Over the years I have worked in oil, acrylic,
watercolor, gouache, papercollage, tempera,
pencil, charcoal and digital. I have done
woodcuttings, silkpainting, claywork and
fiberglass projects. Each medium works
differently and each fits to a certain project.

Most of the time I have worked in acrylics
because this medium dries fast and allows you
to make changes easily. The impact of digital
editing however has made it easier to work in
watercolors. Making corrections on a
watercolor paintings is almost impossible but
with digital editing this is possible today.

The process of an illustration starts with a
specific scene or subject matter. Let's say I am
illustrating a garden scene with a child playing
with a cat. The first thing to do is to find a
specific scene. What game is the child playing?
In what position is the child and what is the cat
doing? Once I have decided in what position
Article in Once Upon a Time magazine about how
illustrations develop with the artist over the years.
Article written by Marc Remus

the kid and the cat is, I have to choose a perspective. Do I want to illustrate the child with the
cat from a frontal perspective? Or do I choose a bird-eye perspective looking down on them
from a tree? There are many options.When the perspective is clear I have to select an
environment. Is this an English, French or Japanese garden? Is it winter, spring or fall? What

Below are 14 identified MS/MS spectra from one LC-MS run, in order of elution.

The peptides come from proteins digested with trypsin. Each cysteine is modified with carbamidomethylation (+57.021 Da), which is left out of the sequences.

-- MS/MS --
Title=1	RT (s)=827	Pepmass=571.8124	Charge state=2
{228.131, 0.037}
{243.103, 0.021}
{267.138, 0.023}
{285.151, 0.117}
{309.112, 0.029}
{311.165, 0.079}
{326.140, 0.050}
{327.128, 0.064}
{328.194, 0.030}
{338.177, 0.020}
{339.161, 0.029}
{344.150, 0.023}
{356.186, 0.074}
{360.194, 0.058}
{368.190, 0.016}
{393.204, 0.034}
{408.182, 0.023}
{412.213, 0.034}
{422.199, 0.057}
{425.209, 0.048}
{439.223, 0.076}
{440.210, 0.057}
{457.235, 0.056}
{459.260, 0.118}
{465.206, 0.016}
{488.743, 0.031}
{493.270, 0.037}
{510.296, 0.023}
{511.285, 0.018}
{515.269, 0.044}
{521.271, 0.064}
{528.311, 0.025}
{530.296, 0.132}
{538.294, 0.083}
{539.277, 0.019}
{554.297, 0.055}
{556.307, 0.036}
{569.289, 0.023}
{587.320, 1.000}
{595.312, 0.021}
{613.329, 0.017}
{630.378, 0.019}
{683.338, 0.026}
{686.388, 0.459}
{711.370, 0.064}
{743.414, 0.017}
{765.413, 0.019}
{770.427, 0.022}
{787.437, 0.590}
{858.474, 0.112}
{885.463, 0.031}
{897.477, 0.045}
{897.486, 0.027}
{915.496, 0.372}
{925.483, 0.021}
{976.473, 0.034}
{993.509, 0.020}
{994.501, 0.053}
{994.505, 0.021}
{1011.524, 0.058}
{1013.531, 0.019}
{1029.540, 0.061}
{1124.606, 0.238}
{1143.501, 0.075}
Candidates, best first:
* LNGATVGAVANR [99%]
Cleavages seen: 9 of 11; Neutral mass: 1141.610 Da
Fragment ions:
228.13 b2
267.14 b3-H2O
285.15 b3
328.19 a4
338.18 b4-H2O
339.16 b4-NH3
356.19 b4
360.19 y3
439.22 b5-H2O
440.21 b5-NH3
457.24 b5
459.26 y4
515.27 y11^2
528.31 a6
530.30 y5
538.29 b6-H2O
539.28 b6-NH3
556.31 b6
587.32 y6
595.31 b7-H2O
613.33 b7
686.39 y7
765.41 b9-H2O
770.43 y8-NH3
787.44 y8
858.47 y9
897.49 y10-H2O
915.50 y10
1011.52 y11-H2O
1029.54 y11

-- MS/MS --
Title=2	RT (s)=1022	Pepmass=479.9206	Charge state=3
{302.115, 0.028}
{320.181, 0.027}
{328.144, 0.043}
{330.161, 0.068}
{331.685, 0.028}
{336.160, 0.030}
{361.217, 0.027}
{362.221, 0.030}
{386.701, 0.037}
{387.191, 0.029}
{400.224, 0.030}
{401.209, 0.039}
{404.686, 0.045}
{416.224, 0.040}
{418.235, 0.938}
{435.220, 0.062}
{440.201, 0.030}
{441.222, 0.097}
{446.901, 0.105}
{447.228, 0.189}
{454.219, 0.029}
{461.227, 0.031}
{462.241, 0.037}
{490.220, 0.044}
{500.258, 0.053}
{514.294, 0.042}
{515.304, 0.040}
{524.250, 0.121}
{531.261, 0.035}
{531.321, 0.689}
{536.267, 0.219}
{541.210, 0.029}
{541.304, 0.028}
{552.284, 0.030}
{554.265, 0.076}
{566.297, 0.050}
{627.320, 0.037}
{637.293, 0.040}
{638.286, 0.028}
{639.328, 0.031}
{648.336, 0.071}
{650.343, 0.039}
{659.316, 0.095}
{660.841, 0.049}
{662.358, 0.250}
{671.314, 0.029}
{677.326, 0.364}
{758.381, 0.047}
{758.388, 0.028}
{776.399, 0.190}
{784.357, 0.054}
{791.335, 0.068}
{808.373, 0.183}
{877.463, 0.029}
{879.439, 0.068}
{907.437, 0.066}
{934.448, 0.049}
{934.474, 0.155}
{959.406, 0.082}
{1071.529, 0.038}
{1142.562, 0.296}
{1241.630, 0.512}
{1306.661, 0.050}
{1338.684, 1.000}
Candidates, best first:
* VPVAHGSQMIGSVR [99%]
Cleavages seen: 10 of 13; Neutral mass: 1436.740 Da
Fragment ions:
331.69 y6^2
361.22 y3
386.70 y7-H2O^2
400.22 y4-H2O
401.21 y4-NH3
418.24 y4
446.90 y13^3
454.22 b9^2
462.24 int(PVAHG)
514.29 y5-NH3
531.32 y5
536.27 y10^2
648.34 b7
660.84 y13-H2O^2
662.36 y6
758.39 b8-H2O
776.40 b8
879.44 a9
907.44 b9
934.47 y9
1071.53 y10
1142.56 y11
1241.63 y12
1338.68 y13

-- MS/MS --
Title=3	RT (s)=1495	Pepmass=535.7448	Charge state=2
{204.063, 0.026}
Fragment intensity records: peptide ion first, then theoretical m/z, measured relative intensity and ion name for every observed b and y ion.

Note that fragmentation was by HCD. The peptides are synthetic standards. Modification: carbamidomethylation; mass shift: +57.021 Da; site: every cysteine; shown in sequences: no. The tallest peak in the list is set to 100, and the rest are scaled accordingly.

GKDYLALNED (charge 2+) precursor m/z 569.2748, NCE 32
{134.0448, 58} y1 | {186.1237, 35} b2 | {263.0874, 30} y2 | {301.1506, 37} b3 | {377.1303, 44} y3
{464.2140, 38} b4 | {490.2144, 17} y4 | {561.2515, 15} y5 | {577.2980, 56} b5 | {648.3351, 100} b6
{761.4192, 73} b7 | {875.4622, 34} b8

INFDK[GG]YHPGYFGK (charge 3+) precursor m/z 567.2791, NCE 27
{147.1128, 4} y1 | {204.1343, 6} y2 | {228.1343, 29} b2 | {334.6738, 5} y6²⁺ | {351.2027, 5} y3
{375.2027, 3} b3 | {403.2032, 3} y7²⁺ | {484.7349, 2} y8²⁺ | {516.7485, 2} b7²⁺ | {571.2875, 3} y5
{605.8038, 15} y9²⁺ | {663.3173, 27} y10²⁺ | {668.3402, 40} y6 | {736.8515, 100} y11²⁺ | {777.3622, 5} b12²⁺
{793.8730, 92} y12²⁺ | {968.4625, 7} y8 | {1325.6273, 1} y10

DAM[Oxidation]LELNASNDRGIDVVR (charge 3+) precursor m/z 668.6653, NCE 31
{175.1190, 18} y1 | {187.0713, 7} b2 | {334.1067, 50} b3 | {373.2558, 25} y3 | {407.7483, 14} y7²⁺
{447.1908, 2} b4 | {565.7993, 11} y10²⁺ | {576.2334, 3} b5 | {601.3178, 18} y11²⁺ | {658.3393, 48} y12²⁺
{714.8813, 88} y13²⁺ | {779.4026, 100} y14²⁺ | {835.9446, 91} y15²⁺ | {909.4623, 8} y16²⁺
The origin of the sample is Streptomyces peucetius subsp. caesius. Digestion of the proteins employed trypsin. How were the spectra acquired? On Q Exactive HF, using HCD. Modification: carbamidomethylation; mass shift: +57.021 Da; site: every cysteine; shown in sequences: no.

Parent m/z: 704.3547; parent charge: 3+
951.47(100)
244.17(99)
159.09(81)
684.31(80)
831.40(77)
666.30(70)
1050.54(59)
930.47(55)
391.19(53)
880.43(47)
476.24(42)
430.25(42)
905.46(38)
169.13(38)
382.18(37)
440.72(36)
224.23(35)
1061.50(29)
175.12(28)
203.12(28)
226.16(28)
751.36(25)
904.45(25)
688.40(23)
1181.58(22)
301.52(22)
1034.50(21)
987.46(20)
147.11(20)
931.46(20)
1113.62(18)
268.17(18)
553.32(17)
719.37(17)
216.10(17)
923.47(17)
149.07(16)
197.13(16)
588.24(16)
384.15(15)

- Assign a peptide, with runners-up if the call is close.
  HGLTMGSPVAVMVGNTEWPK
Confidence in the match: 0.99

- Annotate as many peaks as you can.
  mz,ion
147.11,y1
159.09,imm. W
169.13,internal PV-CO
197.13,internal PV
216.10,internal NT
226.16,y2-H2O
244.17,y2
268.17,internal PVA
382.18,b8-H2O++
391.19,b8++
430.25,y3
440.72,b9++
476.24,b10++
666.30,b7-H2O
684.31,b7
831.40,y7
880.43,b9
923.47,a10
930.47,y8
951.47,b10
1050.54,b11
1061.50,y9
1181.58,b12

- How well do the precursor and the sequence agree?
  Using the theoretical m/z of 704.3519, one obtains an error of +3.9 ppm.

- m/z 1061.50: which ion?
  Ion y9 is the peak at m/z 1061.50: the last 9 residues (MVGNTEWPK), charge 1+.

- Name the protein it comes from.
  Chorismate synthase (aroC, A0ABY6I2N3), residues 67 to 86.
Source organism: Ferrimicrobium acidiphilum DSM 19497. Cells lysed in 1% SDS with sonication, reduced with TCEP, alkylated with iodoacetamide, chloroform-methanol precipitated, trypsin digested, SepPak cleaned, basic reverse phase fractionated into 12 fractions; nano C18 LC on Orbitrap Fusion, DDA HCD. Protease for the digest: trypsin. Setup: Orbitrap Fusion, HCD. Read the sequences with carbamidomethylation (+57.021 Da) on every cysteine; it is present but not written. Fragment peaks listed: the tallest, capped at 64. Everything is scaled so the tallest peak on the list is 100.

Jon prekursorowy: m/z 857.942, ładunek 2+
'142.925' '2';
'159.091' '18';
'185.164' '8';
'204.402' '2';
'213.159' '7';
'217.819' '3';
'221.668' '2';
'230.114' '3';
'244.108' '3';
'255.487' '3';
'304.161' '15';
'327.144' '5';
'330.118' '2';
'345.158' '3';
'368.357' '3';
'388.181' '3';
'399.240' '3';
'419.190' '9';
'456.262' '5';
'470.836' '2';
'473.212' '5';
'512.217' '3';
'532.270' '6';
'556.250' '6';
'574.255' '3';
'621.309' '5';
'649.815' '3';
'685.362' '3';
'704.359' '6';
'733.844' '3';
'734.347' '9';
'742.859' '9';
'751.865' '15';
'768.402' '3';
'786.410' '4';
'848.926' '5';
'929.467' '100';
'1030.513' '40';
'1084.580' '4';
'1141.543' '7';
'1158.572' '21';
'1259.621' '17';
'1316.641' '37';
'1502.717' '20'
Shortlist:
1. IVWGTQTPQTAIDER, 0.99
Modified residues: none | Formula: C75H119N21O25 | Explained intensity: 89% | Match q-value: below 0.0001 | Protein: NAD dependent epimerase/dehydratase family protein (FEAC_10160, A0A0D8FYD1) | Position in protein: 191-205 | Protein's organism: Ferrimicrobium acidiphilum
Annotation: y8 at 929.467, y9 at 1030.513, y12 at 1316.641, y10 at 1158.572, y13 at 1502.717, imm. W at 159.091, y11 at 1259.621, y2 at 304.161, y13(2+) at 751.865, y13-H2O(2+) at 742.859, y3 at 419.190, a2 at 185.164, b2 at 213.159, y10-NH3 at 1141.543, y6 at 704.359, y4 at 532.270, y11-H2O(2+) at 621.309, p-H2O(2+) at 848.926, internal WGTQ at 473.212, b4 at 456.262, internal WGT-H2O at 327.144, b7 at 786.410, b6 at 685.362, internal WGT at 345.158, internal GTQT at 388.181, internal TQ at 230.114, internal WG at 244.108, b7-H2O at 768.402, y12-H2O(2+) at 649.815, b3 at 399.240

plants are typical for this type of garden?

When all these things are clear I start sketching in pencil. I am trying out different angles and
different layouts until I get to the final sketch. When this is done I start the drawing. I choose
a paper that is always 1/3 to 1/2 size bigger than the printed illustration because by reducing
the painting in size the image always tightens up.

Once the drawing is finished, the client can take a look at it and make suggestions for changes.
These changes are then incooperated into the drawing. After a second check and an okay
by the client I start illustrating the image.

I choose an illustration base to paint on. Depending on the medium it can either be an
illustration board (for acrylic paintings), a watercolor paper that will be stretched (for
watercolors), or a piece of canvas/wood (for oil painting). Then I transfer the drawing onto
the board.

When the drawing in on the board the painting begins...